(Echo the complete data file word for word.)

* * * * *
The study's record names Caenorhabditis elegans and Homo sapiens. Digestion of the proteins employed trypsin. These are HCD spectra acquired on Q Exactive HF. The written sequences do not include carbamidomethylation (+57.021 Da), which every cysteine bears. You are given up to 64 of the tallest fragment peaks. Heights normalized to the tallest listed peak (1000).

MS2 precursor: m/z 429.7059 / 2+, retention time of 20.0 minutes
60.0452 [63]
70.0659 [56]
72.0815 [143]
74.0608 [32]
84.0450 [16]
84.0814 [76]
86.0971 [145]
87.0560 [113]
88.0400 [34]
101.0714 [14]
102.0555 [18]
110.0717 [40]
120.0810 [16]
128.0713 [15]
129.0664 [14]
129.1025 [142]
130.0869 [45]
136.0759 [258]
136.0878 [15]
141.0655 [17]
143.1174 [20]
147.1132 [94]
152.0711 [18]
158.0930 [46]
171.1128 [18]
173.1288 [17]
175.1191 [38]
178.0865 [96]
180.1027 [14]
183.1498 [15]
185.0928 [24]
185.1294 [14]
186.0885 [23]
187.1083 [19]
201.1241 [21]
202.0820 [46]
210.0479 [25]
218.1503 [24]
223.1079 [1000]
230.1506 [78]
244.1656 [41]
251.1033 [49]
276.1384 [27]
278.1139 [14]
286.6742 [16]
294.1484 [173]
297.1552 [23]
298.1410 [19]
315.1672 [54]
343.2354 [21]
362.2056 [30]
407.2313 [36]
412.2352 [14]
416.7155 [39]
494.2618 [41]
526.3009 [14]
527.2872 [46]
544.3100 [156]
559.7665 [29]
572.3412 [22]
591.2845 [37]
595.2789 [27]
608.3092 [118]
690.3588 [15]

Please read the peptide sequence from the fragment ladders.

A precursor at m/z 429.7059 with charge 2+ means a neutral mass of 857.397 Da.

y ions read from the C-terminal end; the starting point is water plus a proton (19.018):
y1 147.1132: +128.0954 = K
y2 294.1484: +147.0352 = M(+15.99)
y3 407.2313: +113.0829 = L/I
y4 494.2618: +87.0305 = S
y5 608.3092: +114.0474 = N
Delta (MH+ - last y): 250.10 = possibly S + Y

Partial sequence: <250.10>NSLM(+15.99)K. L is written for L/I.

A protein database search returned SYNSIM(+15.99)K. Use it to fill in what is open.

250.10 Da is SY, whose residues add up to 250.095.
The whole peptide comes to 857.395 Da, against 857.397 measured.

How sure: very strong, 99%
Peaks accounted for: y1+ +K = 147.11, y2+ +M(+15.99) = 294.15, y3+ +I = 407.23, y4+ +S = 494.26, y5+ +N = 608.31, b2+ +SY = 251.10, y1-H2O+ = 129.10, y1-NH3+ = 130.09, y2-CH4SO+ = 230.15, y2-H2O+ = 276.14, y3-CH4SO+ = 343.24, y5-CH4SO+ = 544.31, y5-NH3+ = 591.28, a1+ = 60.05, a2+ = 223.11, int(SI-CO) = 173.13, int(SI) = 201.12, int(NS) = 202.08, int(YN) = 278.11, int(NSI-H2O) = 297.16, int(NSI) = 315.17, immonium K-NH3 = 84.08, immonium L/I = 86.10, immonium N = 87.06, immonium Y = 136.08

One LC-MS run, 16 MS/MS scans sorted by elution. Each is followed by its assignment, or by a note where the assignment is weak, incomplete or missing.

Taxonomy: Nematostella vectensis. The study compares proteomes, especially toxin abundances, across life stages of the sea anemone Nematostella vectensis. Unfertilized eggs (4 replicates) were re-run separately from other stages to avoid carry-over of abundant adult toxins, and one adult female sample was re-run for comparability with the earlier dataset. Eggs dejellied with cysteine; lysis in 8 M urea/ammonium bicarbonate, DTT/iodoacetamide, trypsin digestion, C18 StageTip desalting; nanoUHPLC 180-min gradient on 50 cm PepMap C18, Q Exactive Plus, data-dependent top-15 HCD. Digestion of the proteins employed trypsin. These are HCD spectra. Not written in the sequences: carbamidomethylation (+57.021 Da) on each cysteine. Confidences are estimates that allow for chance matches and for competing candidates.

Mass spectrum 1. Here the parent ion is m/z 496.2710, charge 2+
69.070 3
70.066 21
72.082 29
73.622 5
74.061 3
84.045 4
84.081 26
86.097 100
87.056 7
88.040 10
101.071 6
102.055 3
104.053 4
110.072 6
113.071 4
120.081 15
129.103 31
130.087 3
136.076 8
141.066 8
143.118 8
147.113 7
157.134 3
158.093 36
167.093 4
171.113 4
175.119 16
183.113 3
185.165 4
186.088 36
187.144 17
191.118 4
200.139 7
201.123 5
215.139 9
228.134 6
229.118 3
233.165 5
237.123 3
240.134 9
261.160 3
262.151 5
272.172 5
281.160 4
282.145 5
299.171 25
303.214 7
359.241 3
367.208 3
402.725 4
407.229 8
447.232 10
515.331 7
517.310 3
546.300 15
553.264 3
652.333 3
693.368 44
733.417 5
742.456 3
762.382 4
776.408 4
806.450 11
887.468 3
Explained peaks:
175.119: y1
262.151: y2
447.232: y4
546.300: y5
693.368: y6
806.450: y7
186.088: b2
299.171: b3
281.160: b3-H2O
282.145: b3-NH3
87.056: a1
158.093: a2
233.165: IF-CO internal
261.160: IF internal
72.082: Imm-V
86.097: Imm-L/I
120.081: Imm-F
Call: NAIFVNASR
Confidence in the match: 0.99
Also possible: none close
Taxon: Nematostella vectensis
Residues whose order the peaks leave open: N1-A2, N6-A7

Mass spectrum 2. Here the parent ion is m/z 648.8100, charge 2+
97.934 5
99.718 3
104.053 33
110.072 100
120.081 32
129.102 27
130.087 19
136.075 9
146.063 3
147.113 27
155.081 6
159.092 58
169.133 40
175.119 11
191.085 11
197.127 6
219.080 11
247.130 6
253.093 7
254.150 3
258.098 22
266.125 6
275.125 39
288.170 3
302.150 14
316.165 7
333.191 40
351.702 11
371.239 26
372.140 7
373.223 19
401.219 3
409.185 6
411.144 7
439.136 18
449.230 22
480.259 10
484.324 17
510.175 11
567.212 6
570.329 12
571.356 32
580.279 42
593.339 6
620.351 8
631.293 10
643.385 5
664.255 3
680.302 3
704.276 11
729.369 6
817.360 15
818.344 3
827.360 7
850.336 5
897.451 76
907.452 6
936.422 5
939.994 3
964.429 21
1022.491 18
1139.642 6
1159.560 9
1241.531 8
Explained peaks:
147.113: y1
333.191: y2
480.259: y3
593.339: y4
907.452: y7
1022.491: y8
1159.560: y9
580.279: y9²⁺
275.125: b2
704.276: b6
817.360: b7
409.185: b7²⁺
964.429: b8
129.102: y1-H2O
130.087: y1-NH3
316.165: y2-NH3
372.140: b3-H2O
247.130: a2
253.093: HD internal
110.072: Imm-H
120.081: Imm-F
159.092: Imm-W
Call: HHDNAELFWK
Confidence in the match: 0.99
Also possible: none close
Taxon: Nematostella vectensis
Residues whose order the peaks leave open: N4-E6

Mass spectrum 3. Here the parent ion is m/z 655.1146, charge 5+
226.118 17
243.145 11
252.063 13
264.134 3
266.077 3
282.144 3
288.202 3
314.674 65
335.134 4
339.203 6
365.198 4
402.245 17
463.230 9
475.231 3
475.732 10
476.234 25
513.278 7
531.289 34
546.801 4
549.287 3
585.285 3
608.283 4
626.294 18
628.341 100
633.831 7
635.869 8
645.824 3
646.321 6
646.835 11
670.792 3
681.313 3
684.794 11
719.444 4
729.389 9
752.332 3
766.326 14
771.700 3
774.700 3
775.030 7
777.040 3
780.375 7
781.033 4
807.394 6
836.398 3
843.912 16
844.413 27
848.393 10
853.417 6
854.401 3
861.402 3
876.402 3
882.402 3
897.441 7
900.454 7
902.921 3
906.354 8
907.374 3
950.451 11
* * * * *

The study's record names Caenorhabditis elegans and Homo sapiens. Digestion of the proteins employed trypsin. These are HCD spectra acquired on Q Exactive HF. The written sequences do not include carbamidomethylation (+57.021 Da), which every cysteine bears. You are given up to 64 of the tallest fragment peaks. Heights normalized to the tallest listed peak (1000).

MS2 precursor: m/z 429.7059 / 2+, retention time of 20.0 minutes
60.0452 [63]
70.0659 [56]
72.0815 [143]
74.0608 [32]
84.0450 [16]
84.0814 [76]
86.0971 [145]
87.0560 [113]
88.0400 [34]
101.0714 [14]
102.0555 [18]
110.0717 [40]
120.0810 [16]
128.0713 [15]
129.0664 [14]
129.1025 [142]
130.0869 [45]
136.0759 [258]
136.0878 [15]
141.0655 [17]
143.1174 [20]
147.1132 [94]
152.0711 [18]
158.0930 [46]
171.1128 [18]
173.1288 [17]
175.1191 [38]
178.0865 [96]
180.1027 [14]
183.1498 [15]
185.0928 [24]
185.1294 [14]
186.0885 [23]
187.1083 [19]
201.1241 [21]
202.0820 [46]
210.0479 [25]
218.1503 [24]
223.1079 [1000]
230.1506 [78]
244.1656 [41]
251.1033 [49]
276.1384 [27]
278.1139 [14]
286.6742 [16]
294.1484 [173]
297.1552 [23]
298.1410 [19]
315.1672 [54]
343.2354 [21]
362.2056 [30]
407.2313 [36]
412.2352 [14]
416.7155 [39]
494.2618 [41]
526.3009 [14]
527.2872 [46]
544.3100 [156]
559.7665 [29]
572.3412 [22]
591.2845 [37]
595.2789 [27]
608.3092 [118]
690.3588 [15]

Please read the peptide sequence from the fragment ladders.

A precursor at m/z 429.7059 with charge 2+ means a neutral mass of 857.397 Da.

y ions read from the C-terminal end; the starting point is water plus a proton (19.018):
y1 147.1132: +128.0954 = K
y2 294.1484: +147.0352 = M(+15.99)
y3 407.2313: +113.0829 = L/I
y4 494.2618: +87.0305 = S
y5 608.3092: +114.0474 = N
Delta (MH+ - last y): 250.10 = possibly S + Y

Partial sequence: <250.10>NSLM(+15.99)K. L is written for L/I.

A protein database search returned SYNSIM(+15.99)K. Use it to fill in what is open.

250.10 Da is SY, whose residues add up to 250.095.
The whole peptide comes to 857.395 Da, against 857.397 measured.

How sure: very strong, 99%
Peaks accounted for: y1+ +K = 147.11, y2+ +M(+15.99) = 294.15, y3+ +I = 407.23, y4+ +S = 494.26, y5+ +N = 608.31, b2+ +SY = 251.10, y1-H2O+ = 129.10, y1-NH3+ = 130.09, y2-CH4SO+ = 230.15, y2-H2O+ = 276.14, y3-CH4SO+ = 343.24, y5-CH4SO+ = 544.31, y5-NH3+ = 591.28, a1+ = 60.05, a2+ = 223.11, int(SI-CO) = 173.13, int(SI) = 201.12, int(NS) = 202.08, int(YN) = 278.11, int(NSI-H2O) = 297.16, int(NSI) = 315.17, immonium K-NH3 = 84.08, immonium L/I = 86.10, immonium N = 87.06, immonium Y = 136.08

One LC-MS run, 16 MS/MS scans sorted by elution. Each is followed by its assignment, or by a note where the assignment is weak, incomplete or missing.

Taxonomy: Nematostella vectensis. The study compares proteomes, especially toxin abundances, across life stages of the sea anemone Nematostella vectensis. Unfertilized eggs (4 replicates) were re-run separately from other stages to avoid carry-over of abundant adult toxins, and one adult female sample was re-run for comparability with the earlier dataset. Eggs dejellied with cysteine; lysis in 8 M urea/ammonium bicarbonate, DTT/iodoacetamide, trypsin digestion, C18 StageTip desalting; nanoUHPLC 180-min gradient on 50 cm PepMap C18, Q Exactive Plus, data-dependent top-15 HCD. Digestion of the proteins employed trypsin. These are HCD spectra. Not written in the sequences: carbamidomethylation (+57.021 Da) on each cysteine. Confidences are estimates that allow for chance matches and for competing candidates.

Mass spectrum 1. Here the parent ion is m/z 496.2710, charge 2+
69.070 3
70.066 21
72.082 29
73.622 5
74.061 3
84.045 4
84.081 26
86.097 100
87.056 7
88.040 10
101.071 6
102.055 3
104.053 4
110.072 6
113.071 4
120.081 15
129.103 31
130.087 3
136.076 8
141.066 8
143.118 8
147.113 7
157.134 3
158.093 36
167.093 4
171.113 4
175.119 16
183.113 3
185.165 4
186.088 36
187.144 17
191.118 4
200.139 7
201.123 5
215.139 9
228.134 6
229.118 3
233.165 5
237.123 3
240.134 9
261.160 3
262.151 5
272.172 5
281.160 4
282.145 5
299.171 25
303.214 7
359.241 3
367.208 3
402.725 4
407.229 8
447.232 10
515.331 7
517.310 3
546.300 15
553.264 3
652.333 3
693.368 44
733.417 5
742.456 3
762.382 4
776.408 4
806.450 11
887.468 3
Explained peaks:
175.119: y1
262.151: y2
447.232: y4
546.300: y5
693.368: y6
806.450: y7
186.088: b2
299.171: b3
281.160: b3-H2O
282.145: b3-NH3
87.056: a1
158.093: a2
233.165: IF-CO internal
261.160: IF internal
72.082: Imm-V
86.097: Imm-L/I
120.081: Imm-F
Call: NAIFVNASR
Confidence in the match: 0.99
Also possible: none close
Taxon: Nematostella vectensis
Residues whose order the peaks leave open: N1-A2, N6-A7

Mass spectrum 2. Here the parent ion is m/z 648.8100, charge 2+
97.934 5
99.718 3
104.053 33
110.072 100
120.081 32
129.102 27
130.087 19
136.075 9
146.063 3
147.113 27
155.081 6
159.092 58
169.133 40
175.119 11
191.085 11
197.127 6
219.080 11
247.130 6
253.093 7
254.150 3
258.098 22
266.125 6
275.125 39
288.170 3
302.150 14
316.165 7
333.191 40
351.702 11
371.239 26
372.140 7
373.223 19
401.219 3
409.185 6
411.144 7
439.136 18
449.230 22
480.259 10
484.324 17
510.175 11
567.212 6
570.329 12
571.356 32
580.279 42
593.339 6
620.351 8
631.293 10
643.385 5
664.255 3
680.302 3
704.276 11
729.369 6
817.360 15
818.344 3
827.360 7
850.336 5
897.451 76
907.452 6
936.422 5
939.994 3
964.429 21
1022.491 18
1139.642 6
1159.560 9
1241.531 8
Explained peaks:
147.113: y1
333.191: y2
480.259: y3
593.339: y4
907.452: y7
1022.491: y8
1159.560: y9
580.279: y9²⁺
275.125: b2
704.276: b6
817.360: b7
409.185: b7²⁺
964.429: b8
129.102: y1-H2O
130.087: y1-NH3
316.165: y2-NH3
372.140: b3-H2O
247.130: a2
253.093: HD internal
110.072: Imm-H
120.081: Imm-F
159.092: Imm-W
Call: HHDNAELFWK
Confidence in the match: 0.99
Also possible: none close
Taxon: Nematostella vectensis
Residues whose order the peaks leave open: N4-E6

Mass spectrum 3. Here the parent ion is m/z 655.1146, charge 5+
226.118 17
243.145 11
252.063 13
264.134 3
266.077 3
282.144 3
288.202 3
314.674 65
335.134 4
339.203 6
365.198 4
402.245 17
463.230 9
475.231 3
475.732 10
476.234 25
513.278 7
531.289 34
546.801 4
549.287 3
585.285 3
608.283 4
626.294 18
628.341 100
633.831 7
635.869 8
645.824 3
646.321 6
646.835 11
670.792 3
681.313 3
684.794 11
719.444 4
729.389 9
752.332 3
766.326 14
771.700 3
774.700 3
775.030 7
777.040 3
780.375 7
781.033 4
807.394 6
836.398 3
843.912 16
844.413 27
848.393 10
853.417 6
854.401 3
861.402 3
876.402 3
882.402 3
897.441 7
900.454 7
902.921 3
906.354 8
907.374 3
950.451 11